Most of us start getting warnings about cheating in the classroom as early as elementary school, but the possible consequences have a tendency to increase in severity as we get older. College students in particular can find they very trajectory of their lives significantly altered if they get caught cheating on their exams or assignments.
How Widespread is the Problem?
Something like 75% of college students have admitted to cheating on exams and essays, leading some to go so far as to label this trend a “cheating crisis” in America.
While online colleges have a number of significant advantages over traditional colleges, one of the most glaring shortcomings is undoubtedly the ease with which students can cheat on their assignments, in spite of strongly-worded warnings from their instructors. Cheating can include looking at books, notes, or even websites to provide the answers.
What Happens When You Get Caught?
The repercussions of cheating in college can vary by institution and with the severity of the offense. In some cases, the student will simply fail the course, rather than just the assignment in question. For many students, this can have a lasting effect on the degree programs they’re enrolled in; if they’re dismissed from a critical course, they may not be able to earn their degree.
A more severe punishment may include suspension. This, too, can seriously derail a students’ plans for the future, since they’ll find themselves removed from school for the duration of the academic semester or even an entire school year. It can be difficult or even impossible for students to catch up after a setback like this, which may delay their graduation. One can only guess at the frustration and regret at watching one’s friends graduate without you.
Of course, even suspension pales in comparison to expulsion, which is easily the most severe punishment that a student could face. Certain schools have a zero-tolerance policy for cheating and may expel first-time offenders, while other schools may use it as a recourse for repeat offenders. In any event, you’ll find yourself dismissed from your university, with the offense permanently affixed to your academic record. You’ll then find yourself in the unenviable position of explaining the offense to any schools you apply to in the future. It goes without saying, then, that it can sometimes be impossible to recover from this kind of disciplinary action – your career goals may be permanently sabotaged.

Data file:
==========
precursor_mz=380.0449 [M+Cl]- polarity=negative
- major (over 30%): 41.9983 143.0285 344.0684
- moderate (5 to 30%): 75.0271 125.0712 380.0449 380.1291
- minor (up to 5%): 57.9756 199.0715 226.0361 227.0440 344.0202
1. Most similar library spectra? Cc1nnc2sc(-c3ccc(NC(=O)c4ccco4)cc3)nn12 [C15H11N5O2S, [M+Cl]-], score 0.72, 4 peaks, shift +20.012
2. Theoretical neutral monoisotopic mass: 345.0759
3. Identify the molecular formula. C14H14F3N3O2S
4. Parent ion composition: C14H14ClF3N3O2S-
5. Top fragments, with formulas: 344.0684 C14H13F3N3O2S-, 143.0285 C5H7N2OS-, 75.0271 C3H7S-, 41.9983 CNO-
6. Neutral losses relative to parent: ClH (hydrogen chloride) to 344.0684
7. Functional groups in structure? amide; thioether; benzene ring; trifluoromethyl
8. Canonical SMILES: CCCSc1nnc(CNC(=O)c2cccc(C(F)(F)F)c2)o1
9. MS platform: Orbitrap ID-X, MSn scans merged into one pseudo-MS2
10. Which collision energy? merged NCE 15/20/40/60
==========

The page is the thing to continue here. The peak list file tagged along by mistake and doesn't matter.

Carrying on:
What’s the Solution?
Maybe part of the problem comes down to the very way students are being taught in the classroom, whether they’re in elementary school or graduate school. For most students, the emphasis seems to be placed on the relentless memorization of facts and figures – that is, transitory knowledge that we seem to retain just long enough to take a test or make it to summer vacation.
Perhaps the biggest failing of our educational institutions is their insistence in this regurgitation of facts rather than on meaningful interpretation of those facts. Then again, maybe your college already does this, and your cheating methods involve stealing essays off the Internet rather than glancing at your neighbor’s paper during a test. If that’s the case, then God help you; you’re beyond our help.
In any event, maybe it’s time to revisit the teaching methods themselves, and structure then in such a way that students are appraised less on their ability to memorize and more on their ability to think for themselves. Until then: keep your eyes on your own paper.